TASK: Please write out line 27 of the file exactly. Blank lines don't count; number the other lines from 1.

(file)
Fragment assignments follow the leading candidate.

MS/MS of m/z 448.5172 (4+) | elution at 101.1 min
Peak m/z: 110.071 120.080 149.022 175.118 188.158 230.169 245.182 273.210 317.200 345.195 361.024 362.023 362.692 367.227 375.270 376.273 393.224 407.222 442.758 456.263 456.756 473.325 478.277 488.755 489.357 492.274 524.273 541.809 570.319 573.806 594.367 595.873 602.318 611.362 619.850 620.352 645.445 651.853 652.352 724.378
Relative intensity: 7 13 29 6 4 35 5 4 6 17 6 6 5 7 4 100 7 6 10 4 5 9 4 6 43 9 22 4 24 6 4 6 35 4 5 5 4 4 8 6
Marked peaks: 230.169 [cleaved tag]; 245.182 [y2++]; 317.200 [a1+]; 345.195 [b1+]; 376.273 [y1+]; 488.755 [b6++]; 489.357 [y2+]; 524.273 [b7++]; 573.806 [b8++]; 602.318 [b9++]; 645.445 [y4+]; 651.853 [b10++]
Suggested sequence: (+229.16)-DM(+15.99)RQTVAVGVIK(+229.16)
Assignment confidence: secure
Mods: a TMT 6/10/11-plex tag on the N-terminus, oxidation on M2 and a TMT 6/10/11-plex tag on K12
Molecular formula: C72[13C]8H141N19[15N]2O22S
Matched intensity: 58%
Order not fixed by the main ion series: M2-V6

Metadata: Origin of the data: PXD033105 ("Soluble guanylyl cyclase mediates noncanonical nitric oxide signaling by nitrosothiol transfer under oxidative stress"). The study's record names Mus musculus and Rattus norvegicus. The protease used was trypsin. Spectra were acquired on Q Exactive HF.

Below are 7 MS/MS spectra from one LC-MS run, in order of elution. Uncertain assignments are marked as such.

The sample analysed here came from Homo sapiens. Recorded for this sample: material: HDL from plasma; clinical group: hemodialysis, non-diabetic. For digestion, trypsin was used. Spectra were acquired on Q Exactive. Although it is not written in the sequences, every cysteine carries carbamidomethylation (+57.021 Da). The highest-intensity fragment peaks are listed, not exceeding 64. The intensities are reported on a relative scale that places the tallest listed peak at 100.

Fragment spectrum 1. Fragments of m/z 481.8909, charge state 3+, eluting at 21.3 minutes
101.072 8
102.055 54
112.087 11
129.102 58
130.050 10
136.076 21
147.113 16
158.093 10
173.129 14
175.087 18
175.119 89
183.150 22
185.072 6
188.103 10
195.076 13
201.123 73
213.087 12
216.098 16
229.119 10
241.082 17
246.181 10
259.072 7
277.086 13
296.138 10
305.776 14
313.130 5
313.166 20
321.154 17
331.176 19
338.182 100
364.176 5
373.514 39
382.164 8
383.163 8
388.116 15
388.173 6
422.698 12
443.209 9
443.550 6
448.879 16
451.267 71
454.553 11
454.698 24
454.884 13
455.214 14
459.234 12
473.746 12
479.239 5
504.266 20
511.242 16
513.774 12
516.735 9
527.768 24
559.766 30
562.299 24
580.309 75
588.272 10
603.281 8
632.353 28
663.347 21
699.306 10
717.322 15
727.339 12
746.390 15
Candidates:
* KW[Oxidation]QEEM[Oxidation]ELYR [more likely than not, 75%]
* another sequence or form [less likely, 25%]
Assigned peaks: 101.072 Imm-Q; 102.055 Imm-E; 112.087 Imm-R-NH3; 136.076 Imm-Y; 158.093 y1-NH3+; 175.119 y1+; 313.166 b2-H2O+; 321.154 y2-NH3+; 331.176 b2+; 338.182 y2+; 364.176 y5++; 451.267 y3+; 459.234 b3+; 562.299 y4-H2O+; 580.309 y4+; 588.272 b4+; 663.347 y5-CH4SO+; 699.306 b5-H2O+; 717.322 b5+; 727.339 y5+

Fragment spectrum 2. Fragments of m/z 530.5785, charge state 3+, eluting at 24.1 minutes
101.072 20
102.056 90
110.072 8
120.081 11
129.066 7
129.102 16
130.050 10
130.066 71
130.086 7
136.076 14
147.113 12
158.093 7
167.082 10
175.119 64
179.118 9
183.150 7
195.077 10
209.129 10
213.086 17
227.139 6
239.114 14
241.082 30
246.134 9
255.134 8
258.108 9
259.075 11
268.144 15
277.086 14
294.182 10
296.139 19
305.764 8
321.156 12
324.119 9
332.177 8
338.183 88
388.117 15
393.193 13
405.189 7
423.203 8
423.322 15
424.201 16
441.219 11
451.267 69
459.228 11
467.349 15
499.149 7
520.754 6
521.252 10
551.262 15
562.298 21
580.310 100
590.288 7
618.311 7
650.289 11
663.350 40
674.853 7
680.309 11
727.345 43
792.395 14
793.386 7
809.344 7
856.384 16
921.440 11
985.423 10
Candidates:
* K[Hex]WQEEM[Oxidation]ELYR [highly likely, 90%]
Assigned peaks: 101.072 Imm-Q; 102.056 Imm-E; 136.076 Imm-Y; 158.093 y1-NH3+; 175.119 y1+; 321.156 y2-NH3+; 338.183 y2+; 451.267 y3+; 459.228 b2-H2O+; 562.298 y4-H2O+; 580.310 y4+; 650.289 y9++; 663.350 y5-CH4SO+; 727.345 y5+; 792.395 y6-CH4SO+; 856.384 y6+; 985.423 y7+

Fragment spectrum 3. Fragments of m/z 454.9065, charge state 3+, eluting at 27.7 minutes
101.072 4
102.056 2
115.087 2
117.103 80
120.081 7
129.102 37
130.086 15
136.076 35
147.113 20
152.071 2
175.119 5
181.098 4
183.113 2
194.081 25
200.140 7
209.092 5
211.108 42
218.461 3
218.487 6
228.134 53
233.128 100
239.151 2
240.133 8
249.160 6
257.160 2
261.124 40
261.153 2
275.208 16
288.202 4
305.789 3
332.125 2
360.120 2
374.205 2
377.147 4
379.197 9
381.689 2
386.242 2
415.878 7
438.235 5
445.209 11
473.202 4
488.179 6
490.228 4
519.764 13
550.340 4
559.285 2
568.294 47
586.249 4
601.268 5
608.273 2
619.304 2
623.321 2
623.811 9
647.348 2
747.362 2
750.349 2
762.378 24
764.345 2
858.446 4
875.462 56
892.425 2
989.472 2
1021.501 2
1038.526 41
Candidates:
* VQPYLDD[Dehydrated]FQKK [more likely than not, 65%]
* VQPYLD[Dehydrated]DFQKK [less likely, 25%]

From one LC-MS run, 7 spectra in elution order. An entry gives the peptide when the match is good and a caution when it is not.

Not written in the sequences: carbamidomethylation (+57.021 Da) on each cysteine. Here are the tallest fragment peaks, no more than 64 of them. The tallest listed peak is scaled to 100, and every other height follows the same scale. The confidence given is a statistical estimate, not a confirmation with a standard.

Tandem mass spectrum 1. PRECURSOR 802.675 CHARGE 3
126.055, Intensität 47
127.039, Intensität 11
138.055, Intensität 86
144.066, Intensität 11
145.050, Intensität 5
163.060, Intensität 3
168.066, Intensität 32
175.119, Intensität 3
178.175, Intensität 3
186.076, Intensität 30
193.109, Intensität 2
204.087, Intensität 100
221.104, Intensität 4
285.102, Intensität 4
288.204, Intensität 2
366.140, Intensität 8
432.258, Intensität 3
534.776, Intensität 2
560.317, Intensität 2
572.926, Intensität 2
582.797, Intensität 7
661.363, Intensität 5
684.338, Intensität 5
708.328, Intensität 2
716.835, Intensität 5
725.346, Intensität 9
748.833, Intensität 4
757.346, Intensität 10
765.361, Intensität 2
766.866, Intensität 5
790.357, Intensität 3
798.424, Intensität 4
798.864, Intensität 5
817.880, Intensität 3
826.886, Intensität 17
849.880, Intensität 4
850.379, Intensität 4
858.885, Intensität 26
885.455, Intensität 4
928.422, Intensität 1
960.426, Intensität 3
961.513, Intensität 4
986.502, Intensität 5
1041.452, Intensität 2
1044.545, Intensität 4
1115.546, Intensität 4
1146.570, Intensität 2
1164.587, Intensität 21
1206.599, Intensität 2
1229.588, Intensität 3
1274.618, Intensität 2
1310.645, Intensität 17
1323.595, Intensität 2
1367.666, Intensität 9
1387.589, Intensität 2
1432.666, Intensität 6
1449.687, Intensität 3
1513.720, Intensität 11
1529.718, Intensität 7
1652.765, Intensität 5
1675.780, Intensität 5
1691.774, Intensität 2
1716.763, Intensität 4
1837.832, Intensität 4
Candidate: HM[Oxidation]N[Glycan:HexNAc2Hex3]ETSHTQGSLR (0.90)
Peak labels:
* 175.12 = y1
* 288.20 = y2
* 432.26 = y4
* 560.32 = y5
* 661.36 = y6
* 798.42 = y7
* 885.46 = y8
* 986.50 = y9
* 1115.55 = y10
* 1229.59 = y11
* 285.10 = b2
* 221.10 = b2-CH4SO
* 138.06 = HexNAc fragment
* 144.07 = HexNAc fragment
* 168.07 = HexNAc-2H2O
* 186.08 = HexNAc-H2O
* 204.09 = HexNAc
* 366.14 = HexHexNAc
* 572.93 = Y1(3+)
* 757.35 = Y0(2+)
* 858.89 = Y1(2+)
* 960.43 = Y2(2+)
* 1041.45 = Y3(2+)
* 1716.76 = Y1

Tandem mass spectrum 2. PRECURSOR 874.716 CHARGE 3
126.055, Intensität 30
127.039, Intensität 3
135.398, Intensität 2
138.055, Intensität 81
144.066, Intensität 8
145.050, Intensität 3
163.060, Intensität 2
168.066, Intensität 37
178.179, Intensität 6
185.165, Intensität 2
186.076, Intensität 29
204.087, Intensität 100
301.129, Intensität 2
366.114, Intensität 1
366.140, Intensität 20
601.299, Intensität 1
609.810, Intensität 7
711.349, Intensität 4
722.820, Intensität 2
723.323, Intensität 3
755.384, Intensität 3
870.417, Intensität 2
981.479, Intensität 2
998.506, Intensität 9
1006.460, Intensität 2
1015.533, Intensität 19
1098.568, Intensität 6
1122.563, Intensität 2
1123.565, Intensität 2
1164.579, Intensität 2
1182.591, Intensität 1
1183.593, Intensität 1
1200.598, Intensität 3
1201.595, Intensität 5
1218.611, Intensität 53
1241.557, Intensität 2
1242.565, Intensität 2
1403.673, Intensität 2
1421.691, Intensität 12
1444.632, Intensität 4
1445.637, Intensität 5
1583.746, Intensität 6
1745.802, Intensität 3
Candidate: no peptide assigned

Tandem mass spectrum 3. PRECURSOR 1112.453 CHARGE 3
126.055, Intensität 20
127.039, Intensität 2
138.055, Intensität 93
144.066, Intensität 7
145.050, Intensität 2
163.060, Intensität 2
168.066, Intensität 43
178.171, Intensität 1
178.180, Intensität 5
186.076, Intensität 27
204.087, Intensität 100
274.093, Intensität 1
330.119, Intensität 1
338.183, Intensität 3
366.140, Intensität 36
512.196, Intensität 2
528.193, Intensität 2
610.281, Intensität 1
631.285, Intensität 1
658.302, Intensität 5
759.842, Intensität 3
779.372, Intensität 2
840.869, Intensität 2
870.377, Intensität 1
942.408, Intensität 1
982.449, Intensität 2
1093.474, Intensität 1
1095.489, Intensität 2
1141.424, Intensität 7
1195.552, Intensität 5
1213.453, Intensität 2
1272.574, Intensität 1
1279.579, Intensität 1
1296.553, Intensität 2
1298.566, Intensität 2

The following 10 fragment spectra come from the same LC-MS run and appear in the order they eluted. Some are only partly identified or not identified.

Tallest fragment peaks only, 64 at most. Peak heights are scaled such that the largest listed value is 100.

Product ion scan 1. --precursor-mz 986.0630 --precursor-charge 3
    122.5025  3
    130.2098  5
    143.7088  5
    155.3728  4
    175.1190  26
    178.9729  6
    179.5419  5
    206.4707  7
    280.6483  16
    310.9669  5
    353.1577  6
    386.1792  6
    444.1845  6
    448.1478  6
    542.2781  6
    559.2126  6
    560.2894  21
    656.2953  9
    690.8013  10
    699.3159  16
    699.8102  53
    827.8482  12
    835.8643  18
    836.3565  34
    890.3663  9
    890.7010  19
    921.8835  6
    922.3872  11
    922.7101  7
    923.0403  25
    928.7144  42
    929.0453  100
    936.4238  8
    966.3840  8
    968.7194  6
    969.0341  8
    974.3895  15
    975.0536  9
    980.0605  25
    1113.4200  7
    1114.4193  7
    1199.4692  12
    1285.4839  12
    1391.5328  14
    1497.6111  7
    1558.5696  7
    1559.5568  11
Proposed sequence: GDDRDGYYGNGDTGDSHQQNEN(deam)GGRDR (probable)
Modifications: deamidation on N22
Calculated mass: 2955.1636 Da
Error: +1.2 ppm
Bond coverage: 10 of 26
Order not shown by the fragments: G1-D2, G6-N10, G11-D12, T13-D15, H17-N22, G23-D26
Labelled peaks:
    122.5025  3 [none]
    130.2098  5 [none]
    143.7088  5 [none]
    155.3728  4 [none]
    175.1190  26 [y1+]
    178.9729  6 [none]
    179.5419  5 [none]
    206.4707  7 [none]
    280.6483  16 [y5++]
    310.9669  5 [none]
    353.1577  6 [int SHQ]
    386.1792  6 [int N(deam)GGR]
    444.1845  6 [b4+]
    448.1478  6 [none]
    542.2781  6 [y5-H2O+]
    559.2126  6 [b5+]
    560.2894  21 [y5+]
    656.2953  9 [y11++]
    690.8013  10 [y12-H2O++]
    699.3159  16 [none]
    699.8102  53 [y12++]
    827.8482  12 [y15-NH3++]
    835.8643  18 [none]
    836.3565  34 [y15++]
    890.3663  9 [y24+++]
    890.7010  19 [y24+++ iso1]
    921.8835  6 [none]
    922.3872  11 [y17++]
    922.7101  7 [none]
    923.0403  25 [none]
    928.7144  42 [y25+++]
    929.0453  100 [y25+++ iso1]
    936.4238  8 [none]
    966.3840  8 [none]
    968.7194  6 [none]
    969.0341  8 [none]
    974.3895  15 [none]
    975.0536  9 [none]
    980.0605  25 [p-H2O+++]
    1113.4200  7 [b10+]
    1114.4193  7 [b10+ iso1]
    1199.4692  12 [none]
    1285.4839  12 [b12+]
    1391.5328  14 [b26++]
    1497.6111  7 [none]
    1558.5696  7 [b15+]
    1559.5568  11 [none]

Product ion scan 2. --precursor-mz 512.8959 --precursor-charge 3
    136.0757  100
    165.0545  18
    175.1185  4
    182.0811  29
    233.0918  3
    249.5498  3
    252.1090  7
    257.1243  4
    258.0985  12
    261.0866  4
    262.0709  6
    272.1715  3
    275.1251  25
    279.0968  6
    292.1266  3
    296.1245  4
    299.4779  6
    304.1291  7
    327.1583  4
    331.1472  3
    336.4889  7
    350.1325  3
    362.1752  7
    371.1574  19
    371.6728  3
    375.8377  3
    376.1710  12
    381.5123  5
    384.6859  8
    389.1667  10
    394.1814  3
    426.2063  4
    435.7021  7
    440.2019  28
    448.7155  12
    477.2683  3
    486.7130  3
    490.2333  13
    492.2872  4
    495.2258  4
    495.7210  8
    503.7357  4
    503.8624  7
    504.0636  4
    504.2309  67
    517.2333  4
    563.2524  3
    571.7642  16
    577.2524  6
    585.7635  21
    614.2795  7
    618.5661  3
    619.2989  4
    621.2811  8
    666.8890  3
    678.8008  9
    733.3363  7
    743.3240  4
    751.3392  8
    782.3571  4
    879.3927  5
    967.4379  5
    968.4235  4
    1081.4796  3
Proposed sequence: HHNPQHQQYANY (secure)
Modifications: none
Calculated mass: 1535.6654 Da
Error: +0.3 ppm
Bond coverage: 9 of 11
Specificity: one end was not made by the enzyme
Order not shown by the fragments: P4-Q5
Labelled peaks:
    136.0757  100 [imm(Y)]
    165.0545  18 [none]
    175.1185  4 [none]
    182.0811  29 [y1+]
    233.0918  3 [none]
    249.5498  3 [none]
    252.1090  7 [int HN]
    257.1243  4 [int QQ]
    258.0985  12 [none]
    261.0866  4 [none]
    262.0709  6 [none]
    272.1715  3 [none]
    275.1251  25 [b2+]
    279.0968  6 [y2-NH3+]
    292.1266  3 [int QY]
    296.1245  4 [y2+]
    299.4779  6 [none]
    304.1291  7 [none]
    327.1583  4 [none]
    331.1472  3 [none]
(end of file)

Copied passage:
183.150 22